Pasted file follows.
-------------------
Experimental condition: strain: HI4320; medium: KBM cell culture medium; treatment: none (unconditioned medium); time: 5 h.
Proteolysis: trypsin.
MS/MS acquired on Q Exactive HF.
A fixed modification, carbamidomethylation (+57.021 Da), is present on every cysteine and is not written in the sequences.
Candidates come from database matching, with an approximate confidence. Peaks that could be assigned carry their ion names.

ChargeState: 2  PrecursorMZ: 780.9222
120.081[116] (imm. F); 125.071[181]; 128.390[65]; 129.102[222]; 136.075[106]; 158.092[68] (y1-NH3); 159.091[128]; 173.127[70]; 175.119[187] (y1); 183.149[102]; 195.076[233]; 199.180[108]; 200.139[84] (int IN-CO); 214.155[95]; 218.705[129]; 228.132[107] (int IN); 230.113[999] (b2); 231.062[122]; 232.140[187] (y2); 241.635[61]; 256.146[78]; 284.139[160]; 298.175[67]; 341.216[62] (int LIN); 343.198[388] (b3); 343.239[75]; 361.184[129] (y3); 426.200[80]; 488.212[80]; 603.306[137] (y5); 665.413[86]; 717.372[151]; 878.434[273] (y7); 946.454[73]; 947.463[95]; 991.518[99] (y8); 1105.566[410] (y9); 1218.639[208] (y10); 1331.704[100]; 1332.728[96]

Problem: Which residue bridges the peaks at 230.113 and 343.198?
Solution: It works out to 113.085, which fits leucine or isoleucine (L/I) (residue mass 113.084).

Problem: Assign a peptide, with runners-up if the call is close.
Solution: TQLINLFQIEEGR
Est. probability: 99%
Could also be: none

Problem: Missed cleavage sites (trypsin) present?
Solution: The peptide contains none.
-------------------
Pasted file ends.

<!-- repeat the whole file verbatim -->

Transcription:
Experimental condition: strain: HI4320; medium: KBM cell culture medium; treatment: none (unconditioned medium); time: 5 h.
Proteolysis: trypsin.
MS/MS acquired on Q Exactive HF.
A fixed modification, carbamidomethylation (+57.021 Da), is present on every cysteine and is not written in the sequences.
Candidates come from database matching, with an approximate confidence. Peaks that could be assigned carry their ion names.

ChargeState: 2  PrecursorMZ: 780.9222
120.081[116] (imm. F); 125.071[181]; 128.390[65]; 129.102[222]; 136.075[106]; 158.092[68] (y1-NH3); 159.091[128]; 173.127[70]; 175.119[187] (y1); 183.149[102]; 195.076[233]; 199.180[108]; 200.139[84] (int IN-CO); 214.155[95]; 218.705[129]; 228.132[107] (int IN); 230.113[999] (b2); 231.062[122]; 232.140[187] (y2); 241.635[61]; 256.146[78]; 284.139[160]; 298.175[67]; 341.216[62] (int LIN); 343.198[388] (b3); 343.239[75]; 361.184[129] (y3); 426.200[80]; 488.212[80]; 603.306[137] (y5); 665.413[86]; 717.372[151]; 878.434[273] (y7); 946.454[73]; 947.463[95]; 991.518[99] (y8); 1105.566[410] (y9); 1218.639[208] (y10); 1331.704[100]; 1332.728[96]

Problem: Which residue bridges the peaks at 230.113 and 343.198?
Solution: It works out to 113.085, which fits leucine or isoleucine (L/I) (residue mass 113.084).

Problem: Assign a peptide, with runners-up if the call is close.
Solution: TQLINLFQIEEGR
Est. probability: 99%
Could also be: none

Problem: Missed cleavage sites (trypsin) present?
Solution: The peptide contains none.